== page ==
“Understanding the intent of Congress, we worked with [Department of the Air Force] and DOD to implement a process in which cadets with natural-born children could remain at [the Air Force Academy] as long as they had an approved family care plan,” said Dean Miller, spokesman for the academy. “The details of the family care plan include who will care for the child financially and physically while the cadet remains enrolled at the academy."
Under the policy change, a cadet can now grant temporary guardianship of his or her child to another person while the cadet finishes his or her studies at the academy. A student would have to create a family care plan like ones that active-duty service members with children are required to produce.
Women can take up to two years away from their studies to give birth under the new law.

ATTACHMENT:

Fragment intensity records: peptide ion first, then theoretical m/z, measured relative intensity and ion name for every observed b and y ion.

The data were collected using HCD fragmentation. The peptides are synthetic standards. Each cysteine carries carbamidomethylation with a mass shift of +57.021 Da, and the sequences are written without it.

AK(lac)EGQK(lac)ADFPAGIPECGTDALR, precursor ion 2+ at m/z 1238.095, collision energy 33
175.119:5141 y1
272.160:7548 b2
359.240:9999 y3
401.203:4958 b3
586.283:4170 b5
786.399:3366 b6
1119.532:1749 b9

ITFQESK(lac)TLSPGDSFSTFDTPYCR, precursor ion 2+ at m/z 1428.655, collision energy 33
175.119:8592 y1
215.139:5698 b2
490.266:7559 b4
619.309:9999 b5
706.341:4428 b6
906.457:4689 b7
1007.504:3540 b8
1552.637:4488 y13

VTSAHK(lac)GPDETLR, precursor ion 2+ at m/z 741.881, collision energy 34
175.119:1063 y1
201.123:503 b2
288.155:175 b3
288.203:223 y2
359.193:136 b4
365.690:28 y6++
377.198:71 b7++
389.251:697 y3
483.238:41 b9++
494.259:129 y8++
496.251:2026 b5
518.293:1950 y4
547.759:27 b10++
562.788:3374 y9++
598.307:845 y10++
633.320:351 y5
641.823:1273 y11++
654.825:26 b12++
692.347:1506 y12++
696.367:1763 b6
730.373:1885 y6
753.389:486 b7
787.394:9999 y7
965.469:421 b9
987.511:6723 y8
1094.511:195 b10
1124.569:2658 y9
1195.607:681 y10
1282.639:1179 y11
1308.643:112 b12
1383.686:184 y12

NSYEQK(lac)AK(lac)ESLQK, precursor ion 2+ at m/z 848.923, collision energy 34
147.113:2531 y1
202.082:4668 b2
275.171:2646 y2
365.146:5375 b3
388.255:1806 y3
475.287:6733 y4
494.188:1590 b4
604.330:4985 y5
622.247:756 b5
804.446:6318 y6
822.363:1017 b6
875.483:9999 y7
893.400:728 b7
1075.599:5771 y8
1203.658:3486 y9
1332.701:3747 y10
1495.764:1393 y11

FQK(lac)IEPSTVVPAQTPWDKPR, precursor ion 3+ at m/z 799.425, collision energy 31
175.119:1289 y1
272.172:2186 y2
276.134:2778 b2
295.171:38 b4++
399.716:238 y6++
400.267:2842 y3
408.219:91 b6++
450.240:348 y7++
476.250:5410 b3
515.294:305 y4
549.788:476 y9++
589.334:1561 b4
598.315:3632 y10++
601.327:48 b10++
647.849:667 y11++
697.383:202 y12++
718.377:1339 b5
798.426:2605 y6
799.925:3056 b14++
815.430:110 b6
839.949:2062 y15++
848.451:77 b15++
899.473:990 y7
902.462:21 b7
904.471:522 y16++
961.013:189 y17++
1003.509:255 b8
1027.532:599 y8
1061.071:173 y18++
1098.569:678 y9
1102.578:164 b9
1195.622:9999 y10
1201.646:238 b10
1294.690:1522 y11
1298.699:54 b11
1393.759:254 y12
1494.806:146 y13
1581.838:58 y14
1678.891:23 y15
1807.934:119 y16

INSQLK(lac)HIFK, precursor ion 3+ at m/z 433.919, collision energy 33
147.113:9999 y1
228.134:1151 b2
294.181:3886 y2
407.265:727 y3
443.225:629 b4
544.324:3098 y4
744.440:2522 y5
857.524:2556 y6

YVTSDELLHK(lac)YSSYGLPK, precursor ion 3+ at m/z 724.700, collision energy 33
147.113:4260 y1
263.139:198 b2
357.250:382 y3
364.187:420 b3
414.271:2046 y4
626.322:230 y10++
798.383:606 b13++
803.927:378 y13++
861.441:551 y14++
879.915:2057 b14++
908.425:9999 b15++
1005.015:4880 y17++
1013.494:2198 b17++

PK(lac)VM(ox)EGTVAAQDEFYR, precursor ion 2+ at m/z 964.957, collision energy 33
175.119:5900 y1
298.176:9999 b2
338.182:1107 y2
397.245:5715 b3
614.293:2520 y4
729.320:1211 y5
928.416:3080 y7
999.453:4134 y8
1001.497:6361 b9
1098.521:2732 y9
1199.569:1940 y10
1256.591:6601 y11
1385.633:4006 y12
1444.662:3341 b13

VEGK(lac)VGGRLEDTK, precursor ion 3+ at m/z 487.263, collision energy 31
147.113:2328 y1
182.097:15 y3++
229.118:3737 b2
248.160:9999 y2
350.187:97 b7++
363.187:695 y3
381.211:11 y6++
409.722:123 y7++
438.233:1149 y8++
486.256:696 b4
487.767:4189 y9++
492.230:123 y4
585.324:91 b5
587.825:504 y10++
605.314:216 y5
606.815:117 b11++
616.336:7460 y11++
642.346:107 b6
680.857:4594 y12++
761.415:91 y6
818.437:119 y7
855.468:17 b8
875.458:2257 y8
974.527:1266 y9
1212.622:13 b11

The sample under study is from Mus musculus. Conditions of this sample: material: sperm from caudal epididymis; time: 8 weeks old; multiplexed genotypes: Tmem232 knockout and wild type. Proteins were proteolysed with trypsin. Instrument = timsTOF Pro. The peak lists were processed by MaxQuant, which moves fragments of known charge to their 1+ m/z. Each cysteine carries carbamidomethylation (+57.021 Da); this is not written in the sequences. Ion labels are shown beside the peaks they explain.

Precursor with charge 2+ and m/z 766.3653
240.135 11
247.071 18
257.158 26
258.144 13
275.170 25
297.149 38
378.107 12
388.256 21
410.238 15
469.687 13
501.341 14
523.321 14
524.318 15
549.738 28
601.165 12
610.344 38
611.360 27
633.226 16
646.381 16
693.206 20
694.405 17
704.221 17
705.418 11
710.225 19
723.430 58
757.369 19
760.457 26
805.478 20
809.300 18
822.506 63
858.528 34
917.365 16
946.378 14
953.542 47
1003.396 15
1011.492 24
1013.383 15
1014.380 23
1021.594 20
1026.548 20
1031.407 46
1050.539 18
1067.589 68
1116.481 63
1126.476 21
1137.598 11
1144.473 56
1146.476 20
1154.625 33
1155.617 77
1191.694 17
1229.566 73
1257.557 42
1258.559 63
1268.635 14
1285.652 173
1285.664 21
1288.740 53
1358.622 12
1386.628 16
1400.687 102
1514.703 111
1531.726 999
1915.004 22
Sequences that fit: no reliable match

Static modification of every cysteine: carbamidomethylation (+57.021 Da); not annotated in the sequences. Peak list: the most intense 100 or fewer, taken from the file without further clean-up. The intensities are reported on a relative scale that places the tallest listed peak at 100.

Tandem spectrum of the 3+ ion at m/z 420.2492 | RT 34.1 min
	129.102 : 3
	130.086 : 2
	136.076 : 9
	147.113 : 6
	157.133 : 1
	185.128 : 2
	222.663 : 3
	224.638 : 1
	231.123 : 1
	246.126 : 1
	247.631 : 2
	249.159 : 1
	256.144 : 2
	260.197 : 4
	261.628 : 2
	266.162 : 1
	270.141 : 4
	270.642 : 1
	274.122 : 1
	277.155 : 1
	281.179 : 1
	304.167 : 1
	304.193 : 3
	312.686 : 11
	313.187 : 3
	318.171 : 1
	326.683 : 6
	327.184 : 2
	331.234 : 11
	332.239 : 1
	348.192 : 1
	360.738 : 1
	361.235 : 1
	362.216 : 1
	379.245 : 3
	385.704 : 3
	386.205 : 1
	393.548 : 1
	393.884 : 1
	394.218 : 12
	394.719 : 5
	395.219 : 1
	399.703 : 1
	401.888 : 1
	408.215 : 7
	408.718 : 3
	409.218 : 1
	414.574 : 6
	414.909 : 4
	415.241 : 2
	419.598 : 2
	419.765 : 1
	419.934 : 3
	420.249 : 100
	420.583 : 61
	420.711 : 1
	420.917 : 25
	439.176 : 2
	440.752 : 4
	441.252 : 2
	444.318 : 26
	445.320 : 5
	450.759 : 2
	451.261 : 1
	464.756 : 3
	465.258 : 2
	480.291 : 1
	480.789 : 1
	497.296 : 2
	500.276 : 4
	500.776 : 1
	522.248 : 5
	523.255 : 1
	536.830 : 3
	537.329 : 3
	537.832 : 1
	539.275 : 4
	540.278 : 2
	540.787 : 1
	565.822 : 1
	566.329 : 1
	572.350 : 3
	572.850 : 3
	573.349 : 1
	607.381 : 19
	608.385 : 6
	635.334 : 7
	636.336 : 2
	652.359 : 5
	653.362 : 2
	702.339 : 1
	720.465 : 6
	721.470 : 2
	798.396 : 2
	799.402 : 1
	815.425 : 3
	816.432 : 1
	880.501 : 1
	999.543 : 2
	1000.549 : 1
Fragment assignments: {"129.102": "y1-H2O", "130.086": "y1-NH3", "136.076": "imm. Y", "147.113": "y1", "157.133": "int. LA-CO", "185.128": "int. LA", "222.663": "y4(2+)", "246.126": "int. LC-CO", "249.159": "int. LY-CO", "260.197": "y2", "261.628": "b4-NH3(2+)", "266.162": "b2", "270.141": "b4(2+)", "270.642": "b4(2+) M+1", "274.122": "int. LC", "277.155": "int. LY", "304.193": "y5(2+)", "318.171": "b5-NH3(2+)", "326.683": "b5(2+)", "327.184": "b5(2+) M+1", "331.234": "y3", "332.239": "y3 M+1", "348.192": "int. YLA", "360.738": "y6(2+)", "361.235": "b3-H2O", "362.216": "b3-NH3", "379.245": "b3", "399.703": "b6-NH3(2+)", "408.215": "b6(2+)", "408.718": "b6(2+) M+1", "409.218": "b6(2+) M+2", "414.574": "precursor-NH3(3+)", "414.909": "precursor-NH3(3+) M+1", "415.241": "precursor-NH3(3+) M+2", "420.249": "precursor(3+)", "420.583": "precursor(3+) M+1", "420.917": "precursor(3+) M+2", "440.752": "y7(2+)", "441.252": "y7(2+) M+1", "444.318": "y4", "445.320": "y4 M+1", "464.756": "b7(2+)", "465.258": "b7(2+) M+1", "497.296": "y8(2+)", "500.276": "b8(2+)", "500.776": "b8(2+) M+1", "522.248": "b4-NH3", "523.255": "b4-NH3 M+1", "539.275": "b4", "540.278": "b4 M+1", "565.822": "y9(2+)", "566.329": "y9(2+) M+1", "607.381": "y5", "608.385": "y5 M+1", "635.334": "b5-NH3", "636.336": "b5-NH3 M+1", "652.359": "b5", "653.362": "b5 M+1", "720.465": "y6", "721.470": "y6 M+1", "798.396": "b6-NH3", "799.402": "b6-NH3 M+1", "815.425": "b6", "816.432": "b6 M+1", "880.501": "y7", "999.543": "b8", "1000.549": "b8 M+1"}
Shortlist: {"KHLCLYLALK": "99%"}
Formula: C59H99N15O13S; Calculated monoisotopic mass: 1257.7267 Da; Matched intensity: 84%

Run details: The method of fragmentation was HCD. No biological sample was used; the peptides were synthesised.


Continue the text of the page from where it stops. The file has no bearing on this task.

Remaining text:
However, it doesn’t allow people who already have children to apply to service academies and still forbids cadets and midshipmen from getting married.
The change was introduced by Sens. Ted Cruz, R-Texas, and Kirsten Gillibrand, D-N.Y., in the Candidates Afforded Dignity, Equality and Training Act, or CADET Act, which was passed as part of the 2022 National Defense Authorization Act, an annual bill that outlines defense priorities and spending. The initial CADET Act legislation from Cruz and Gillibrand proposed pregnant women also be relieved from any service or financial obligations if they chose to withdraw from college. But that did not make it into the law.
The NDAA gave the Defense Department one year from the law’s signing on Dec. 27, 2021, to make the changes.